Next came a temporary restraining order by District Judge Leonie Brinkema in Alexandria, Virginia, who blocked for seven days the removal of any green-card holders detained at Dulles International Airport. Brinkema's action also ordered that lawyers have access to those held there because of the ban.
In Seattle, U.S. District Court Judge Thomas S. Zilly granted an emergency stay preventing the deportation of two people had been detained at the Sea-Tac International Airport, according to the ACLU of Washington, which joined other advocates in filing an emergency motion. The two people remain in federal custody and will have a hearing later this week, the group said.
Just before 2 a.m. Sunday in Boston, two federal judges ruled for two University of Massachusetts Dartmouth associate professors — Iranian nationals who are permanent legal residents in the United States — who were held at Logan International Airport when they landed after travel for an academic conference.
The judges there also put a seven-day restraining order on Trump's executive action. It allows any approved refugee, visa holder, or green-card holder to fly into Boston over the next 7 days and requires Customs and Border Protection to notify airlines that fly into Logan Airport that those passengers will not be detained or forced to return. The ruling applies only to Massachusetts.
The president's order triggered harsh reactions Saturday from not only Democrats and others who typically advocate for immigrants but also key sectors of the U.S. business community. Leading technology companies recalled scores of overseas employees and sharply criticized the president. Legal experts forecast a wave of litigation over the order, calling it unconstitutional. Lawyers and advocates for immigrants are advising them to seek asylum in Canada.
Yet Trump, who centered his campaign in part on his vow to crack down on illegal immigrants and impose what became known as his "Muslim ban,'' was unbowed. As White House officials insisted that the measure strengthens national security, the president stood squarely behind it.
"It's not a Muslim ban, but we were totally prepared," Trump told reporters Saturday in the Oval Office. "You see it at the airports, you see it all over. It's working out very nicely, and we're going to have a very, very strict ban, and we're going to have extreme vetting, which we should have had in this country for many years."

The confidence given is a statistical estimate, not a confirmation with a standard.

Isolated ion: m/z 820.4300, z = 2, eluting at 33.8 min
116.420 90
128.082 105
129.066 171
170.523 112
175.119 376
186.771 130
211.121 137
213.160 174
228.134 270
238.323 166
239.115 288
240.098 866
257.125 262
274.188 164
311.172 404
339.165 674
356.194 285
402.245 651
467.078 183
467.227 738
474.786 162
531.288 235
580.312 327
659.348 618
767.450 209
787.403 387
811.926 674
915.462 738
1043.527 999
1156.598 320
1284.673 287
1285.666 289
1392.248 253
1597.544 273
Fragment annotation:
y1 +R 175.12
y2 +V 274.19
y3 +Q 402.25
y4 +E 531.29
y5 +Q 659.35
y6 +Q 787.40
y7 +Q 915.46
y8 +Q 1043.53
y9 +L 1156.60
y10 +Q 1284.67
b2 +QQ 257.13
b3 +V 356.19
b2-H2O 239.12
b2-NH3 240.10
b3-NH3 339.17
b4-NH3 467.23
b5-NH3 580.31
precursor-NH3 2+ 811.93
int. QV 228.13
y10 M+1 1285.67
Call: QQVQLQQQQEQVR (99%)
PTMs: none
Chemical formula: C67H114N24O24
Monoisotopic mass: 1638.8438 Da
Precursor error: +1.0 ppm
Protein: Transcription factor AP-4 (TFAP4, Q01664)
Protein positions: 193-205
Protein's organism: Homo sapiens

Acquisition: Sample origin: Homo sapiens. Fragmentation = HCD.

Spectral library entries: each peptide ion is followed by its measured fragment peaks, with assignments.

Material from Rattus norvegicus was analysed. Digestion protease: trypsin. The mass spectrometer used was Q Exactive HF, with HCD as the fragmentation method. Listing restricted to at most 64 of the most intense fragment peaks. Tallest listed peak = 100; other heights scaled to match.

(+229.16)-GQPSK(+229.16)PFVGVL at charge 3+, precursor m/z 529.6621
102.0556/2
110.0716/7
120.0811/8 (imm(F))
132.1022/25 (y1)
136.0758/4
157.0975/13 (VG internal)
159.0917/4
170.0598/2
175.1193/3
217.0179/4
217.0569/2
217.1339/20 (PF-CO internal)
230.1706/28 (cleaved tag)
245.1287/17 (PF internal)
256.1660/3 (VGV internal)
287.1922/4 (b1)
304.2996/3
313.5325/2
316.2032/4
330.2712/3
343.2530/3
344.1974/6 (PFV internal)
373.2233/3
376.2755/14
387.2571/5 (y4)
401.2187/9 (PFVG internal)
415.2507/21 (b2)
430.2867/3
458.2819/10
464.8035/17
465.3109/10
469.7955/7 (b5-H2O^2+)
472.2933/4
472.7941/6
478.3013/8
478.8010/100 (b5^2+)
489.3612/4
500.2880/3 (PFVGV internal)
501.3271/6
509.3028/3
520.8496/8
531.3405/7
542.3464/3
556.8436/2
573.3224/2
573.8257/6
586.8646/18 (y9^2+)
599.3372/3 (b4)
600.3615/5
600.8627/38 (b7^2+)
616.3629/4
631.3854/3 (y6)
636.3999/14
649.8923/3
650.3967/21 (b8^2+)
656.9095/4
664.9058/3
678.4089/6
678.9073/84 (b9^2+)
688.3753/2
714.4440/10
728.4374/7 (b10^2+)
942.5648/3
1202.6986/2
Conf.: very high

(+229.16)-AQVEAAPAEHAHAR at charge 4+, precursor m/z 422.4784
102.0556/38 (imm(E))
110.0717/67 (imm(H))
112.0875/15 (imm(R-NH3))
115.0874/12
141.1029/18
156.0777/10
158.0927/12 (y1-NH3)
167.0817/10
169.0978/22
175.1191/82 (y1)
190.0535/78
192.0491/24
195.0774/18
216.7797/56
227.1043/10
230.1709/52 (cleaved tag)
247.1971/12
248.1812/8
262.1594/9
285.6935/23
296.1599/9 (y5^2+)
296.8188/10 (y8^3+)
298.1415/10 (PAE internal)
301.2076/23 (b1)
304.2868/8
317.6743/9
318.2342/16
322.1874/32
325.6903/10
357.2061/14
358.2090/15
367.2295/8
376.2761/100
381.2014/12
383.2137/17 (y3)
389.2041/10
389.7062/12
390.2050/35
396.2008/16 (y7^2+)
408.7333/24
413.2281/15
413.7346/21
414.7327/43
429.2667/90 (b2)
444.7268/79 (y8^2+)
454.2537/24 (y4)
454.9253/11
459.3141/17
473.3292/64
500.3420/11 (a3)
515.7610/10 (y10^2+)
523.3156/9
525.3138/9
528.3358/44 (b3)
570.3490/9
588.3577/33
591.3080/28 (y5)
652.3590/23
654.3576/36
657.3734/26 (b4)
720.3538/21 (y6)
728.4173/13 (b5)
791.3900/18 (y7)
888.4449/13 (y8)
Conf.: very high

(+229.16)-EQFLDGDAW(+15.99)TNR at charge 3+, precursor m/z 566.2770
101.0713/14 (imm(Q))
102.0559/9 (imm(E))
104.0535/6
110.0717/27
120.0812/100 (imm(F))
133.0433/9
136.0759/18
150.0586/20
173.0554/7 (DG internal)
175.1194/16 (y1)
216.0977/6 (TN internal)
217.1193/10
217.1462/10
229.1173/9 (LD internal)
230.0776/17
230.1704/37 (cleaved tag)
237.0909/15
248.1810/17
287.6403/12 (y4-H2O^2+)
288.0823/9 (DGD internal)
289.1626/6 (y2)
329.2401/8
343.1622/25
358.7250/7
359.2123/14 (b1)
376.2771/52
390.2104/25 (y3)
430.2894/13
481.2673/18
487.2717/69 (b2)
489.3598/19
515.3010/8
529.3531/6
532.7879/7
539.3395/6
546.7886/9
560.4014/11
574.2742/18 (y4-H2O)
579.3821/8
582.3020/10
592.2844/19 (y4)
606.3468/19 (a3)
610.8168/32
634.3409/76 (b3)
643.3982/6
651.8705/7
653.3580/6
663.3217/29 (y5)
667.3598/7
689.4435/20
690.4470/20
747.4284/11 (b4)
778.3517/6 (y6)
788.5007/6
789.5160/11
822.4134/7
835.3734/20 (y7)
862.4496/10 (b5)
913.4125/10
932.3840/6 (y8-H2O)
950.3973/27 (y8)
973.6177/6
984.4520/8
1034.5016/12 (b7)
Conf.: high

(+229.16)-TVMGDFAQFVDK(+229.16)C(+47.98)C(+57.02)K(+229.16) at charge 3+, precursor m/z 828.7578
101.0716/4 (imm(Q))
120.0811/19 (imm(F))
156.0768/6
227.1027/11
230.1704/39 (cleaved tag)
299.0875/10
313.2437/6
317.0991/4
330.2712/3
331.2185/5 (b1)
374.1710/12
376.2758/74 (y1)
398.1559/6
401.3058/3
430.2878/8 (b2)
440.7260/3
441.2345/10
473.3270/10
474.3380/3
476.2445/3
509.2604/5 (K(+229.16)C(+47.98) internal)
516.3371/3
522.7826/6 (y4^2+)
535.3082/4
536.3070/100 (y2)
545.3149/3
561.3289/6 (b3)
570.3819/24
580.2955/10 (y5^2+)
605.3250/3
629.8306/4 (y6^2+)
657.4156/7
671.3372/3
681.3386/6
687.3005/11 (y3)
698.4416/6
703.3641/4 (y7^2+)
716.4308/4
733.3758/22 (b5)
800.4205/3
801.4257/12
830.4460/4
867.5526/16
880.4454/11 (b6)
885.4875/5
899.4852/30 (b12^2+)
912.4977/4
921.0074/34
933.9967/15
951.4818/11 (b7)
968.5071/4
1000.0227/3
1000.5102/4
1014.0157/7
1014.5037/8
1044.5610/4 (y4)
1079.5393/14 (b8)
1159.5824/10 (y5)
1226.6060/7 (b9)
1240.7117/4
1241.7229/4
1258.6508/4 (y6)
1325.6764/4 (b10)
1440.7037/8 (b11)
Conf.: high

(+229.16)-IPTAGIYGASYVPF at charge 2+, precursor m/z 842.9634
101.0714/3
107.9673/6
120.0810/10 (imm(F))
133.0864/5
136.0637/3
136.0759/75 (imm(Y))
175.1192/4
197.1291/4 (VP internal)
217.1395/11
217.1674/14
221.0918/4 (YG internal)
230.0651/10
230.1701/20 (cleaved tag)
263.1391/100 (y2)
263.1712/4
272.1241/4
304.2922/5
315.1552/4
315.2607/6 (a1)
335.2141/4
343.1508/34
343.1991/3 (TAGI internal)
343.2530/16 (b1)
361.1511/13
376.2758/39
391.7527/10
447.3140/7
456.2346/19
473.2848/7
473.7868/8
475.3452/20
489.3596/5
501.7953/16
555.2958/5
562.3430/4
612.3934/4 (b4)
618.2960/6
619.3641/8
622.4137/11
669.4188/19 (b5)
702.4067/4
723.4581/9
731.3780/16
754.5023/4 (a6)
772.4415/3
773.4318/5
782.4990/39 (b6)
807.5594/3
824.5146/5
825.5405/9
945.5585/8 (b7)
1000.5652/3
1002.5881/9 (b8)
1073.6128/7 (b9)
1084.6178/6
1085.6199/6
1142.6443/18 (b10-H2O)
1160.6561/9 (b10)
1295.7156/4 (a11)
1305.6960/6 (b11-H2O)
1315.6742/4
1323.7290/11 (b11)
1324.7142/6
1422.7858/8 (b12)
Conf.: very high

In New York, Donnelly seemed to have little patience for the government's arguments, which focused heavily on the fact that the two defendants named in the lawsuit had already been released.
Donnelly noted that those detained were suffering mostly from the bad fortune of traveling while the ban went into effect. "Our own government presumably approved their entry to the country," she said at one point, noting that, had it been two days earlier, those detained would have been granted admission without question.
During the hearing, ACLU attorney Lee Gelernt informed the court that he had received word of a deportation to Syria, scheduled within the hour. That prompted Donnelly to ask if the government could assure that the person would not suffer irreparable harm. Receiving no such assurance, she granted the stay to the broad group included in the ACLU's request.
A senior Department of Homeland Security official said late Saturday that 109 people had been denied entry into the United States. All had been in transit when Trump signed the order, he said, and some had already departed the United States on flights by late Saturday while others were still being detained awaiting flights. Also, 173 people had not been allowed to board U.S.-bound planes at foreign airports.
In the wake of the first two judicial rulings late Saturday, cheers erupted at Dulles Airport in Northern Virginia as a couple emerged from the gray doors blocking the Customs and Border Protection screening area. "Go see the lawyers!" about 150 protesters chanted, directing them toward a throng of volunteer lawyers.
The young woman was teary as she pushed a full luggage cart toward the terminal exit. Another woman, who also was crying, ran up to her. "I'm looking for my parents! They are elderly!"
Javad Fotouha said he is Iranian but has a green card. He said he and his wife had been detained for four hours after landing at Dulles about 6:30 p.m.